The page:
Gov. Tim Walz is often seen wearing a University of Minnesota cap when he’s out and about, but his proposed higher education budget would give a bit more to the Minnesota State system of colleges and universities.
Well, “a bit” is a relative term, for his administration’s proposed outlay for Minnesota State is $877 million in fiscal year 2024 and $877.2 million in fiscal year 2025, while its suggested University of Minnesota appropriation is $752.4 million for each of those years. And the Office of Higher Education, which administers the state’s financial aid programs, would get $343.6 million in fiscal year 2024 and $334.4 million in fiscal year 2025.
Those are the big numbers in HF2073, which, as amended, would provide $3.94 billion in funding for higher education during the next biennium, a 12.3% increase over base. The bill is sponsored by Rep. Gene Pelowski, Jr. (DFL-Winona).
He chairs the House Higher Education Finance and Policy Committee, which laid the bill over on Tuesday.
Among the governor’s proposed higher education appropriations, here are what you might call the "Sweet 16” of big-ticket items for fiscal year 2024:
The bill would establish a direct admissions program to automatically offer conditional admission into Minnesota public colleges and universities to Minnesota high school seniors. It also calls for a new American Indian Scholars grant program, a student-parent support initiative for expectant and parenting college students, and a tribal college supplemental grant assistance program.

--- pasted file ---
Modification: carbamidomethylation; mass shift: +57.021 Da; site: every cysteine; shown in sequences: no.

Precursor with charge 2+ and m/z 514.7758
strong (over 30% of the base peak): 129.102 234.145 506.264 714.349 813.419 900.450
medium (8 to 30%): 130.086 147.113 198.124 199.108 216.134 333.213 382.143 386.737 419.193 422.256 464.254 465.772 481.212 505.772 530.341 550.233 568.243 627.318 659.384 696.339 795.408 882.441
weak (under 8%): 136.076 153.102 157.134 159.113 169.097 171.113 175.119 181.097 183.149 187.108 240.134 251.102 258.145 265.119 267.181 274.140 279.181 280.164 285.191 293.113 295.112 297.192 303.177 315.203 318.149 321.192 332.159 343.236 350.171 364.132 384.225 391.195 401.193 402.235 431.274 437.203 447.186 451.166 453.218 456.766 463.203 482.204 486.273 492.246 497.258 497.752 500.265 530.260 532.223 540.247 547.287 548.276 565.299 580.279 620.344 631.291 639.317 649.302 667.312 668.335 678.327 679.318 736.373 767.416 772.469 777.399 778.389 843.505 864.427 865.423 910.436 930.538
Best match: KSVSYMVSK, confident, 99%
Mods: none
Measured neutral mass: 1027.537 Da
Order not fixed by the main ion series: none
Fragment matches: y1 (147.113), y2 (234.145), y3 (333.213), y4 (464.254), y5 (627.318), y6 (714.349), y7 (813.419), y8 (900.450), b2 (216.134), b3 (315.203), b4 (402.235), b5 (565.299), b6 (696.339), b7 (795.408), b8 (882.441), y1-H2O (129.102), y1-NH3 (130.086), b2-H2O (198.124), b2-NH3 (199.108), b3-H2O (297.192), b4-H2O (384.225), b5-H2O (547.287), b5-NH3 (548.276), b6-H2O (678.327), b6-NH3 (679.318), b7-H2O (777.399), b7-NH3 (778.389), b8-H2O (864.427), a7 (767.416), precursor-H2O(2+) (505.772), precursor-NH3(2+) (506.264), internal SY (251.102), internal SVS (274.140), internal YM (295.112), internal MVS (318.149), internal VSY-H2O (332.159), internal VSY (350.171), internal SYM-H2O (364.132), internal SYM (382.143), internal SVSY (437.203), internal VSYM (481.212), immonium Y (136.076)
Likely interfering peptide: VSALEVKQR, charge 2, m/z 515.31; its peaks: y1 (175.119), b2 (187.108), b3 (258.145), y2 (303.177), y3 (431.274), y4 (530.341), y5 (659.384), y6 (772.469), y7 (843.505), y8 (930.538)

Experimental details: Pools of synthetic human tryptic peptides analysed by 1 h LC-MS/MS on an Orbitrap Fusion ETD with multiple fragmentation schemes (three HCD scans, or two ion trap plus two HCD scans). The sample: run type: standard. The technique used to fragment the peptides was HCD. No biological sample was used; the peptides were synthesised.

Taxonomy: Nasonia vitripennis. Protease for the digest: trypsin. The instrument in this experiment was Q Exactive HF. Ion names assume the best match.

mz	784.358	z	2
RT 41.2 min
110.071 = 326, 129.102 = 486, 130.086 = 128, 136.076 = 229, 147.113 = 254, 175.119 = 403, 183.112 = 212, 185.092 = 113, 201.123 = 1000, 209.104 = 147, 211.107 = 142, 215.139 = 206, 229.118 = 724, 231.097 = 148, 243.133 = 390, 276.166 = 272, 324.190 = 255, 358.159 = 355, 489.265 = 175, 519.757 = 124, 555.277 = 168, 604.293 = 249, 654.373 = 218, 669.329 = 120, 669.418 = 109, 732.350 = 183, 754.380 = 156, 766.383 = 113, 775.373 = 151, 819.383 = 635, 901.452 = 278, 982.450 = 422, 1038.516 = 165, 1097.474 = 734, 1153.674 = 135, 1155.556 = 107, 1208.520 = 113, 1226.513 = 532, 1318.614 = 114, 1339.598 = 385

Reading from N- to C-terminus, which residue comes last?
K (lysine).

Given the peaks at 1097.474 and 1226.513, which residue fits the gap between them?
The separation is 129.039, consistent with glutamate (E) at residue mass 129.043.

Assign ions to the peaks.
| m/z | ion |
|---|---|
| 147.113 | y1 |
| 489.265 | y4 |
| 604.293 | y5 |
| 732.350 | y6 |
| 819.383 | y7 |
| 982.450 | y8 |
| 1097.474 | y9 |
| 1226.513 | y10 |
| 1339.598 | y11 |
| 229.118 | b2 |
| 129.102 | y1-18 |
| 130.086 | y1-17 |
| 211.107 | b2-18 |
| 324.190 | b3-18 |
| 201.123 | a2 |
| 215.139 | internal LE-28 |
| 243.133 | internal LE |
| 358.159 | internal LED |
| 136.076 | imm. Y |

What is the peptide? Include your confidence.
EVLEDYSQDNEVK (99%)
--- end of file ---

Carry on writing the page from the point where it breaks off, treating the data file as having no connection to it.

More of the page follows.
Both Rep. Greg Davids (R-Preston) and Rep. Peggy Scott (R-Andover) questioned whether the increased appropriations were appropriate while enrollments in the Minnesota State and University of Minnesota systems are declining. Rep. Joe McDonald (R-Delano) suggested that “the appropriation is a wee bit too much,” and asked if it was doing enough for trade school programs.
Higher Education Commissioner Dennis Olson replied that the increase was necessary.
“We’re digging out of a deep disinvestment hole,” he said, adding that funding for two-year associate degree programs is “all over the bill.”